What Is A Turban Squash: How To Grow Turk’s Turban Squash Plants

Multicolored Turk's Turban Squash
turban squash
(Image credit: Alan Turkus)

Do you sometimes buy colorful vegetables for autumn harvest displays? These are always available in the store around that time. Sometimes, you don’t know if you’re buying a squash or a pumpkin cultivar, but they look great in your display. Most likely, you were buying winter squash, and you may have included a turban squash in your purchase.

About Turban Squash Plants

Exactly what is a turban squash? It’s a variety of winter squash that, with time, becomes a hollow gourd. Attractive, with an acorn shape, the thick skin is often colorfully mottled or striped. The bottom is most often orange, with colorful stripes and spots, and the top half has a light background for the unique splotches.

A beautiful specimen, this of the Curcurbita family and related to pumpkins, squash, and gourds. It’s heavy, with a normal size weighing in at about five pounds (2.5 kg.). It’s most easily peeled after a few minutes in boiling water, revealing yellow flesh. Use the unpeeled squash for stuffing, baking, or roasting.

That said, they are rarely peeled, though, as it is most often used as decoration. Also called Turks Turban (botanically Cucurbita maxima), some simply call them turban gourd plants or Mexican hats. You might consider growing turban squash for your own interesting decorations.

How to Grow Turk’s Turban Squash Plants

Learning how to grow Turk’s Turban squash is similar to growing pumpkins and other running squash. The leaves are huge and the vines are quite long. Train the vines to go in the most convenient direction, moving them a little each day. Eventually, if you like, vines can be buried to have another root system sending energy to the fruit. As fruits develop, make sure they are not going to rot on damp soil. Use a paver or a block to keep them off the ground.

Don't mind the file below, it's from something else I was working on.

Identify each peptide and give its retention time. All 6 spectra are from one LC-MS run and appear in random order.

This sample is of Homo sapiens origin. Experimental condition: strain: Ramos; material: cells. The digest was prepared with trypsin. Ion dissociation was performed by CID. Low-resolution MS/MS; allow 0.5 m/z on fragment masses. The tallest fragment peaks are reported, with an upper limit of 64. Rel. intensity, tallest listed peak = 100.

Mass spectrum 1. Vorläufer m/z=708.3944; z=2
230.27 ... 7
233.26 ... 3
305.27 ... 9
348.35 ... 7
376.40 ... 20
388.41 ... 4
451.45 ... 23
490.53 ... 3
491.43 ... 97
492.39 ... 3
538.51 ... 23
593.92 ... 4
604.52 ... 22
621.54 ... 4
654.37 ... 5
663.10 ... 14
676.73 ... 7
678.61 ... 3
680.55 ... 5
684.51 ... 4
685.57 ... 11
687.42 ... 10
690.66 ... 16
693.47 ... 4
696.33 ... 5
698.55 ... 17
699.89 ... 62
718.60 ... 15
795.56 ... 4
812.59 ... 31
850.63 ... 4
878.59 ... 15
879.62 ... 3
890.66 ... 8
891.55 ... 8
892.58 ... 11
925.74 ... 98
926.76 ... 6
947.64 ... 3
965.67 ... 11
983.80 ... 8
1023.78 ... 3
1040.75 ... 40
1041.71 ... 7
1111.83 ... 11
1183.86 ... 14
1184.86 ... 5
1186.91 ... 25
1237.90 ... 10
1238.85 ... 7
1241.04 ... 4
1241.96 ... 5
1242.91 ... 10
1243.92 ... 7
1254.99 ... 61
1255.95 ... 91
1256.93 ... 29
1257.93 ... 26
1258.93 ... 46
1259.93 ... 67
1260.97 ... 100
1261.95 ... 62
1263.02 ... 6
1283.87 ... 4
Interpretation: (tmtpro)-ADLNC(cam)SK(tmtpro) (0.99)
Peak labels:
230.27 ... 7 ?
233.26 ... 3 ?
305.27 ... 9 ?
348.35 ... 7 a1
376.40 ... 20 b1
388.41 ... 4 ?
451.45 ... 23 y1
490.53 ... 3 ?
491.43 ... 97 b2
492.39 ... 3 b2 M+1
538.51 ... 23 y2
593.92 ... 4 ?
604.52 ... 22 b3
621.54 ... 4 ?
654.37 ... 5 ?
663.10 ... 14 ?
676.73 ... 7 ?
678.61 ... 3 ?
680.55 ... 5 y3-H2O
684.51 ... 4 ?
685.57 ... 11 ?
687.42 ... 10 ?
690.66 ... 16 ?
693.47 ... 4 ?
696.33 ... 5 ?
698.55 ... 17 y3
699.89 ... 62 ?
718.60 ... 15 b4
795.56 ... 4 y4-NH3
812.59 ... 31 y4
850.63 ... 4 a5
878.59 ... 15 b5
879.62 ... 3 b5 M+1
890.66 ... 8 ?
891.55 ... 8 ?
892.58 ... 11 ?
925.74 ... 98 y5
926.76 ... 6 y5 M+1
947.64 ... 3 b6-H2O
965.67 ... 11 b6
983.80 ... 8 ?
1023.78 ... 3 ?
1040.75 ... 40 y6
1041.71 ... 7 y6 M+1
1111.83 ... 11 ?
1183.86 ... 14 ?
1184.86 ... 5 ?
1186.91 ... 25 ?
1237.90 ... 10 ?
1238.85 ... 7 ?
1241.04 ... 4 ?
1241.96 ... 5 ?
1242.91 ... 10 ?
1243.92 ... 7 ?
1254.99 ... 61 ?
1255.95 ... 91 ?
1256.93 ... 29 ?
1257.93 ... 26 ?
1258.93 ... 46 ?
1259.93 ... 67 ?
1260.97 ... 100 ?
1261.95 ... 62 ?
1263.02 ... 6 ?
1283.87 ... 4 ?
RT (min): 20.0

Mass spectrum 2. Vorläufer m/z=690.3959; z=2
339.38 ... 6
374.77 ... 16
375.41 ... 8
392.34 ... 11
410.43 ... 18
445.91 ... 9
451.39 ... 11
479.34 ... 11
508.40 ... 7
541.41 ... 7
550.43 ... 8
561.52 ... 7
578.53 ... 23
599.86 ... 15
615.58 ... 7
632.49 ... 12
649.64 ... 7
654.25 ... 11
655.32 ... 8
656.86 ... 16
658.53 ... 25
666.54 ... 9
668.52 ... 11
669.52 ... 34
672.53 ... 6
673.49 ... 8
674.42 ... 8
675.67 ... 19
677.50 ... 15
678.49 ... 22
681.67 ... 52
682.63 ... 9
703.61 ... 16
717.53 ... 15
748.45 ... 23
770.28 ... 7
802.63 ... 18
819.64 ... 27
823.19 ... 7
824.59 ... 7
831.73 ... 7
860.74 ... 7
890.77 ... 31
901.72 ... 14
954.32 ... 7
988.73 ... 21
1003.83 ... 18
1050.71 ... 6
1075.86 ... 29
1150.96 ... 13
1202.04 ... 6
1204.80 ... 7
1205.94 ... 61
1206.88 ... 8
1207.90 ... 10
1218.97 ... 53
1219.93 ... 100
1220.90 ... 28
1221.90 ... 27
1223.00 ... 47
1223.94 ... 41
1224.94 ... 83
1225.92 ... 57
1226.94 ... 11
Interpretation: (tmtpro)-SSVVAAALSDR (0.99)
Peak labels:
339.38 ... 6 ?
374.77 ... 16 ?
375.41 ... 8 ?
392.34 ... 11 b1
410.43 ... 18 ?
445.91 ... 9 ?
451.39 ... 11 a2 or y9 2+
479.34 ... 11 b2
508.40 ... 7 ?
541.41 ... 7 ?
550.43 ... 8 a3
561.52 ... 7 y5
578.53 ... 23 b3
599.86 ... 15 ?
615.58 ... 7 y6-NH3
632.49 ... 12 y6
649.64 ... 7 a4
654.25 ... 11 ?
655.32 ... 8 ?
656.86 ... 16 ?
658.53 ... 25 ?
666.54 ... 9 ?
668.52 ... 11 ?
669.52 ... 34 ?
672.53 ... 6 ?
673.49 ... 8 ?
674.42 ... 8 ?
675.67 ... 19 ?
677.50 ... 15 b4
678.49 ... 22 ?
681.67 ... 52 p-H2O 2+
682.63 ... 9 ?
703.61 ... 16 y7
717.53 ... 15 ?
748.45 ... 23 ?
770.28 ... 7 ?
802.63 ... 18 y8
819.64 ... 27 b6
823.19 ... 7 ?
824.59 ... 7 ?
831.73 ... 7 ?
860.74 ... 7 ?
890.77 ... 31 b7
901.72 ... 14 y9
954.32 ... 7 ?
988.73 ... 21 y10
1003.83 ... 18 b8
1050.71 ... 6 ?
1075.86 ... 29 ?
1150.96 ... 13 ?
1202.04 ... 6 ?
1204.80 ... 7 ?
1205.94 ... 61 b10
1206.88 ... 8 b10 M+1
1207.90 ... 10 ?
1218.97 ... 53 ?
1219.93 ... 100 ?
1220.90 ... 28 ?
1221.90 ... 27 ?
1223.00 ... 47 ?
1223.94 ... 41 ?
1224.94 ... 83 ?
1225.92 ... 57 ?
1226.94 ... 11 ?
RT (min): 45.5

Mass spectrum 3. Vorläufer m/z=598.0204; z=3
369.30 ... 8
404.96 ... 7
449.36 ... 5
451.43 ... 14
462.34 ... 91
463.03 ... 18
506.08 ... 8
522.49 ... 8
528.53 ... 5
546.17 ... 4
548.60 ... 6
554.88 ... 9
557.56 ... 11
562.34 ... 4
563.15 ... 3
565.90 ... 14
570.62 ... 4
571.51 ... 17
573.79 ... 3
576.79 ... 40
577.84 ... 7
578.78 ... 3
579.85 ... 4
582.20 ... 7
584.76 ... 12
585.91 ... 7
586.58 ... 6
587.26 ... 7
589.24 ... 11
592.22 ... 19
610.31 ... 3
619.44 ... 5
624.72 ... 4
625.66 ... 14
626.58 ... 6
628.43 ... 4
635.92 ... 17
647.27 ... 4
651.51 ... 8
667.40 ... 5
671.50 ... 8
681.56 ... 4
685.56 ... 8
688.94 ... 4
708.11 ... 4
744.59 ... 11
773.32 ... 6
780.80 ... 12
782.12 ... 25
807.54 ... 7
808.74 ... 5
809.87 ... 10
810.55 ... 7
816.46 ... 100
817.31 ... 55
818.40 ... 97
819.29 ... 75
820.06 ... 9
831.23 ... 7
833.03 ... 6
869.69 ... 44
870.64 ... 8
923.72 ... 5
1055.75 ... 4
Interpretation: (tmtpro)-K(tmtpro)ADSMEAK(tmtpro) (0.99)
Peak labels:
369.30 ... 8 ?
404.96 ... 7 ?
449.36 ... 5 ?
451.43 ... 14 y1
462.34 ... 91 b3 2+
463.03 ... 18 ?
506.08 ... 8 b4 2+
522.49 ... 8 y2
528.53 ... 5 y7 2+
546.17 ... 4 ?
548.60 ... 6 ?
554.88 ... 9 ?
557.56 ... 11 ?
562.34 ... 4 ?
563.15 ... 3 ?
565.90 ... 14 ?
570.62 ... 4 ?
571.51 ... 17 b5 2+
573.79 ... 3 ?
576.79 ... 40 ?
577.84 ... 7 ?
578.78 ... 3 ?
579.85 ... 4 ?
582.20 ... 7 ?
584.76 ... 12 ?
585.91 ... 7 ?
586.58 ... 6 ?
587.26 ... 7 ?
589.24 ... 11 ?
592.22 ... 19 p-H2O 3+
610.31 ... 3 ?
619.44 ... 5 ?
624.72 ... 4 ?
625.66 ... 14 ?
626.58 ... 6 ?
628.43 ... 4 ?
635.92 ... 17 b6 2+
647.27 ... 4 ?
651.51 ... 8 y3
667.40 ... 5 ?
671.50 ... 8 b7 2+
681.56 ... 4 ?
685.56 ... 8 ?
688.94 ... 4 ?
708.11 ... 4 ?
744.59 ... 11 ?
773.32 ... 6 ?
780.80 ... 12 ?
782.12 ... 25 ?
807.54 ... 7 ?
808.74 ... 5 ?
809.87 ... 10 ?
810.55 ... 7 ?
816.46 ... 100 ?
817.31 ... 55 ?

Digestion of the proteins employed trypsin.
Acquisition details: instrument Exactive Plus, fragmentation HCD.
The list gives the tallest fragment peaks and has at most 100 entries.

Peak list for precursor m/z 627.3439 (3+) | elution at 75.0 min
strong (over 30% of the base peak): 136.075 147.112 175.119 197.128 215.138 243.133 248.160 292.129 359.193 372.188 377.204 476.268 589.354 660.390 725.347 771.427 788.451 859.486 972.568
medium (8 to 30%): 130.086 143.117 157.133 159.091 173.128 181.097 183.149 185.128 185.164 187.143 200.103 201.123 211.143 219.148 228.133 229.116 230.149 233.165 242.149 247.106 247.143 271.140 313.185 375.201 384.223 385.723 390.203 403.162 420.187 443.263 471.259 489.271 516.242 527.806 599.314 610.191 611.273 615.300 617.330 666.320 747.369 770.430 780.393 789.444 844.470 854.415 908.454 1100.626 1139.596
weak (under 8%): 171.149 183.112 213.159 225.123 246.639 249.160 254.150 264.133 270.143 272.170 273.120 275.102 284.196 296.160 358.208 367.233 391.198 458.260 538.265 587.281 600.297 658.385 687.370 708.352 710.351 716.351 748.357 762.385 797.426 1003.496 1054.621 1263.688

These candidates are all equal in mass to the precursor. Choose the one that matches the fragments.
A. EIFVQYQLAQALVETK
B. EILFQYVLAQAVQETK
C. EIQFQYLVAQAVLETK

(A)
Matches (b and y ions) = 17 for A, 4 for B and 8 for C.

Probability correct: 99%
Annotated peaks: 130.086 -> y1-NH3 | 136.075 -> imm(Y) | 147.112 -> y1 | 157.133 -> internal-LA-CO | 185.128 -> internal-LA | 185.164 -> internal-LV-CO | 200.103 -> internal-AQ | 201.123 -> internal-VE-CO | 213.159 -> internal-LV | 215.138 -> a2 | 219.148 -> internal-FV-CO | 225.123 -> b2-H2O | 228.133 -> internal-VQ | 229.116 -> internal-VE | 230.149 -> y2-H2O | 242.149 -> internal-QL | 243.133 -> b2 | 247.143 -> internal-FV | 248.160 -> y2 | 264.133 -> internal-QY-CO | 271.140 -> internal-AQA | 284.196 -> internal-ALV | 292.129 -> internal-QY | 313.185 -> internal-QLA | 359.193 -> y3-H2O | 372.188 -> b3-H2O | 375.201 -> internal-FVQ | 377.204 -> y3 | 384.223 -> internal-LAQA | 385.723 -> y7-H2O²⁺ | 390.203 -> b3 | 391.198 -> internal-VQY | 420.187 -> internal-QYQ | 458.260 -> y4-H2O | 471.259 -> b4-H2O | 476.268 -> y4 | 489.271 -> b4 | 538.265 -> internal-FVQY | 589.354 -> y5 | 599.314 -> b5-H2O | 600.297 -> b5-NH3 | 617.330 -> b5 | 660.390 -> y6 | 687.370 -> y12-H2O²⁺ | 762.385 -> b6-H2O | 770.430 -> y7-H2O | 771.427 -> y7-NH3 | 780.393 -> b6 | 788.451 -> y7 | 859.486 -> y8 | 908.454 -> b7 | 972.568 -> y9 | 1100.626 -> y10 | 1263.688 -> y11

According to Turk’s Turban squash info, this plant needs up to 120 days to maturity, 10 to 20 days for seeds to sprout. Get seeds started early indoors, especially if you have a short growing season.

When seeds have a few leaves and all danger of frost is over, plant them into hills a few feet (1-1.5 m.) apart in a sunny area. Remember, the vines will spread a few feet (1-1.5 m.). Amend soil prior to planting with well-composted materials and worm castings, if you have them. These plants are heavy feeders and your final fruit is best developed with regular feedings.

Keep soil moist, not wet, and keep an eye out for pests. Squash bugs, cucumber beetles, and squash vine borers are particularly attracted to this plant. Treat with insecticidal soap before turning to commercial insecticides. Deer and rabbits are sometimes a problem, which can possibly be prevented with a couple of layers of chicken wire over growing fruits.

Harvest when the shell hardens. Use them in a basket or porch display with pumpkins and other gourds and winter squash types.

Becca Badgett

Becca Badgett was a regular contributor to Gardening Know How for ten years. Co-author of the book How to Grow an EMERGENCY Garden, Becca specializes in succulent and cactus gardening.